Despite my lack of blogging, I regularly come across some things that are amazing and bloggable. I have second thoughts about sharing them because 1)most other bloggers already know about them, and 2)I have so few readers as it is. I’m going to resolve to do a linksdump at least once per week (although to be fair I have a lot of things going on).
- Andy Worthington summarizes the number of prisoners brutally murdered when in US custody overseas. This mainly includes Gitmo, but also a few deaths in Iraq as well. I already knew about most of these cases, but few were new to me.
- I knew that there was a way to view saved passwords in Firefox, but I didn’t realize the security implications. This guide tells you how to create a master password for access to your Saved Passwords. This is an inelegant solution (even in the latest Firefox 3.5), but it’s better than nothing.
- Robert Frank on why drive-up ATM machines have Braille dots. Also, why does your fridge have a light but not your freezer? Why do brides buy wedding dresses while grooms rent tuxes? Here’s an introductory interview with Robert Frank here.
- F. Roger Devlin on gender issues and critiques of feminism. Michael Blowhard writes an introduction to Devlin’s writings. I’ve only started delving into Devlin’s writings, but the lengthy book review of Wendy Shalit’s book Girls Gone Mild seems a good place to start. I’ll probably blog about Devlin’s remarkable essays later.
- Fascinating background report about the green economy by Joshua Green. Basically the changing incentives at the state level made it difficult for green energy companies to grow. Obama’s stimulus package will solve this problem:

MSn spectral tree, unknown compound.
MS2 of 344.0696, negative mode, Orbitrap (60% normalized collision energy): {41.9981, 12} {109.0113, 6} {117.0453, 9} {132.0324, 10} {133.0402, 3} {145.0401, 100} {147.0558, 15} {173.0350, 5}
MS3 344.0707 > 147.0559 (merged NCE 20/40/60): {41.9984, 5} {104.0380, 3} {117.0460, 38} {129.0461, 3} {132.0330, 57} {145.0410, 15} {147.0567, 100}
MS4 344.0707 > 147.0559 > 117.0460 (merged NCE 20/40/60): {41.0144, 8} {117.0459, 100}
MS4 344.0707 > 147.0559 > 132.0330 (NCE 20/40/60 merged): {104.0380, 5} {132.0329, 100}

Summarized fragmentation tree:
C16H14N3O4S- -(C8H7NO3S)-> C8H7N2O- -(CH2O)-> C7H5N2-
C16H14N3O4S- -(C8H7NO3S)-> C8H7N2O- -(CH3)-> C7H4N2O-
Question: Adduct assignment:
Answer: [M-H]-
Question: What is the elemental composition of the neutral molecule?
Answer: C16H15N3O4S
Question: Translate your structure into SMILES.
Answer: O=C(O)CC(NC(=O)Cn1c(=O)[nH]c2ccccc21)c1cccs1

The stimulus was the first of three major initiatives intended to steer the economy toward something more like Amory Lovins’s soft path. To fill the tax-equity gap, the stimulus provides $32.7 billion in direct grants and another $134 billion in loan guarantees to attract new investors to large projects. To impose stability, it extends a variety of tax credits by anywhere from three to eight years. Most striking of all, it instructs the Department of Energy to invest directly in promising cleantech companies (though the payoff comes in jobs and environmental gains, not equity). By a stroke of his pen, President Obama made a federal agency the world’s largest venture capitalist. When the official in charge of the program appeared at a Santa Barbara energy conference in March, he was mobbed by eager CEOs.
So far, so good. “The stimulus package essentially saved the renewable-energy industry in the United States,” says Raj Atluru, managing director of the venture-capital firm Draper Fisher Jurvetson.
- Global Climate Change Impacts in the United States. (The 50 minute video presentation is worth watching by the way).
- Finally here’s a steal from Tom Tomorrow. Sorry Tom! His children’s book Very Silly Mayor will be released in October. I just wanted to say I remember Tom Tomorrow’s pieces about health care reform in the early 1990s. So when he talks about 20 years, he knows what he’s talking about!